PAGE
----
What incentives?

As in other Western European countries, the Swiss state also provides some incentives to try to bolster home ownership, but it would be difficult to argue that these are significant in relative terms. Since 1995 employees have been able to withdraw assets from their company pension fund (to which enrolment is mandatory) to purchase residential property. Little else has been done to encourage home ownership.

"Apart from efforts to push a savings incentive programme for future homebuilders, for which solutions have yet to materialise, the promotion of home ownership is conspicuously absent in Switzerland's current political landscape," said Hasenmaile.

"Currently we don't see any major changes as regards any additional government incentives," confirmed UBS' Unternahrer.

Taxation also offers little to encourage home ownership. Housing is treated as an asset for both wealth and (imputed) income tax--based on a theoretical rental income. A revision of federal taxation law, which foresaw the elimination of imputed rent and housing value taxation, was rejected in 2004.

Furthermore, Switzerland's traditionally conservative banks rarely allow mortgages to surpass 80 per cent of the value of the house--a noticeable difference from Italy and the UK's 100 per cent mortgages. Swiss lenders also typically expect 15 per cent of the house value to be paid back within 15-20 years.

House prices on the horizon

But what is the overall price outlook? Is it too late to jump on the housing bandwagon?

In the short-term, international banking giants UBS and Credit Suisse see the rate of price increases slowing this year, if not flattening on a national level.

"The period of rising house prices is coming to an end ... We believe that there is less scope for price increases and expect prices in the condominium segment to move sideways this year. In the single family homes sector, where there is less supply pressure, we do expect prices to keep rising in 2007, though at a more moderate pace of 1.5 per cent," Credit Suisse said in a recent report.

They added however that on a regional basis the outlook could be different, with prices rising above average rates in some cantons, including Geneva and Vaud.

"In the short term, prices in the Zurich area are likely to lose their upward momentum or even stagnate in response to the high volume of construction activity, whereas in the Lake Geneva area, continued price growth can be expected," added Hasenmaile.

On a national level UBS is instead slightly more optimistic. In its Real Estate Report published earlier this year, UBS said prices for both condominiums and single-family homes will probably continue to rise this year, thanks to strong economic growth, population movement, and more foreign investors.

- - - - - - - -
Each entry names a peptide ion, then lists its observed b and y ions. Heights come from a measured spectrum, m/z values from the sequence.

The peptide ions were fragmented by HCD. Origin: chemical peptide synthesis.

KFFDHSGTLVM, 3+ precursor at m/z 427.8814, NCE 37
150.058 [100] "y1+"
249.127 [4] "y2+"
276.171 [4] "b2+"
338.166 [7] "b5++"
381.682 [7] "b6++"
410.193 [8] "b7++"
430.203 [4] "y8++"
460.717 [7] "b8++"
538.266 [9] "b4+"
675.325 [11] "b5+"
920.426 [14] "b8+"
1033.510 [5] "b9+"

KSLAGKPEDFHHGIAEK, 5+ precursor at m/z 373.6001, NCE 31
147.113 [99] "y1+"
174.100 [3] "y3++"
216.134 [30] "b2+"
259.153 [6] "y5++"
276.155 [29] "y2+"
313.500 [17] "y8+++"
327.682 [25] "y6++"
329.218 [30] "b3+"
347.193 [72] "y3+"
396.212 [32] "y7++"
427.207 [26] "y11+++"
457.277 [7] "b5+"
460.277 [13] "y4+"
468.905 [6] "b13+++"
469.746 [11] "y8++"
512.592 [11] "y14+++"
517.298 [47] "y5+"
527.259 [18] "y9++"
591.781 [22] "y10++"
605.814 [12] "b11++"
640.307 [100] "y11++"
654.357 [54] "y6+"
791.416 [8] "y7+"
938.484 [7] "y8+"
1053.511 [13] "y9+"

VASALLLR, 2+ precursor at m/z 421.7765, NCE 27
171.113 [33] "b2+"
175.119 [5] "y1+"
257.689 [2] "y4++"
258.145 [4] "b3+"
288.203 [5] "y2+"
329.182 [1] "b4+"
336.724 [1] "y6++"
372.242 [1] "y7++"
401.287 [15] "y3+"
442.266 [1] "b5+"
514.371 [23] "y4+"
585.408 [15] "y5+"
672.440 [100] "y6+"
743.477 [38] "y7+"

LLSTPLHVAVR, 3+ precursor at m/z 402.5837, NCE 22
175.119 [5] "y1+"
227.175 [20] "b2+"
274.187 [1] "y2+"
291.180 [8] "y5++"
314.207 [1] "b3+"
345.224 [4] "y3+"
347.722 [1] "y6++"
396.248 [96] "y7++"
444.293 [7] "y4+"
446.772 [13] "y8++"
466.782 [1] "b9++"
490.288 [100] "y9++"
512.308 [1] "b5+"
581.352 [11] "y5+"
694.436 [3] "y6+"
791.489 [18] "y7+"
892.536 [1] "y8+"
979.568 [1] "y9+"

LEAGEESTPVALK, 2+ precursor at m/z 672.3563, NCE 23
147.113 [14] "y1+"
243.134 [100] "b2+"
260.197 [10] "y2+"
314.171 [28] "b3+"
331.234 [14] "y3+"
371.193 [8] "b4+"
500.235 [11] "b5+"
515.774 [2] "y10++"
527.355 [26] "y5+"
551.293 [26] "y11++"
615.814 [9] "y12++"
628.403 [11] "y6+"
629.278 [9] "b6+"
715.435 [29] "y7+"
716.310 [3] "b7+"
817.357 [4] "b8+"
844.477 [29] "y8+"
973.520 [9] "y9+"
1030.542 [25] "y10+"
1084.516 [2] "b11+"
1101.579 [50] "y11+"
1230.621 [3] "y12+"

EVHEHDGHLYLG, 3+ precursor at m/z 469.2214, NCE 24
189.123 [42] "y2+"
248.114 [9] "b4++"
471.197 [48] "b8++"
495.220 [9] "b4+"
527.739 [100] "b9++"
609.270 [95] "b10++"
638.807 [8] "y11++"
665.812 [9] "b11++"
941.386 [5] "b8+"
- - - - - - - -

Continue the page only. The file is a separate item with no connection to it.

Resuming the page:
In the long-term, both banks forecast a positive outlook, especially because they argue that unlike other real estate markets, Switzerland has not experienced a price bubble and can continue to grow solidly.

"UBS Wealth Management Research estimates stable or slightly increasing prices in the long run, depending on the region," said Unternahrer.

He added that the driving forces behind the optimistic outlook are mostly a good balance between supply and demand (with a national vacancy rate at a low 1.1 per cent), a growing demand thanks to ageing baby boomers--the youngest of whom are now passing age 45, the most active age in real estate--a continuous growth of household incomes, and demand from abroad (both foreigners buying holiday homes and Swiss expatriates buying a foothold in the homeland).

Credit Suisse's Hasenmaile confirmed that "solid potential" was forecast for Switzerland's real estate market in the long-term. He said limited land resources and the "attractiveness of Switzerland as a working place for employees coming from EU or EFTA countries" would further help prices gain momentum.

He added that the Zurich area was the most appealing in the long run because it is "where the market appears to be even more willing to accommodate upward price movements".

Therefore, it could be argued that if you are in it for the long haul there may still be reason to hop on Switzerland's real estate bandwagon--even though the ride is more likely to boast reliability than fireworks.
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Title Annotation:HOUSING SPECIAL
Comment:Expats move into the Swiss housing market: Juliette and Tom moved to the Zurich-area with their two young children less than a year ago from the UK.
Author:Hancock, Julia
Publication:Swiss News
Geographic Code:4EXSI
Date:Jul 1, 2007
Words:1409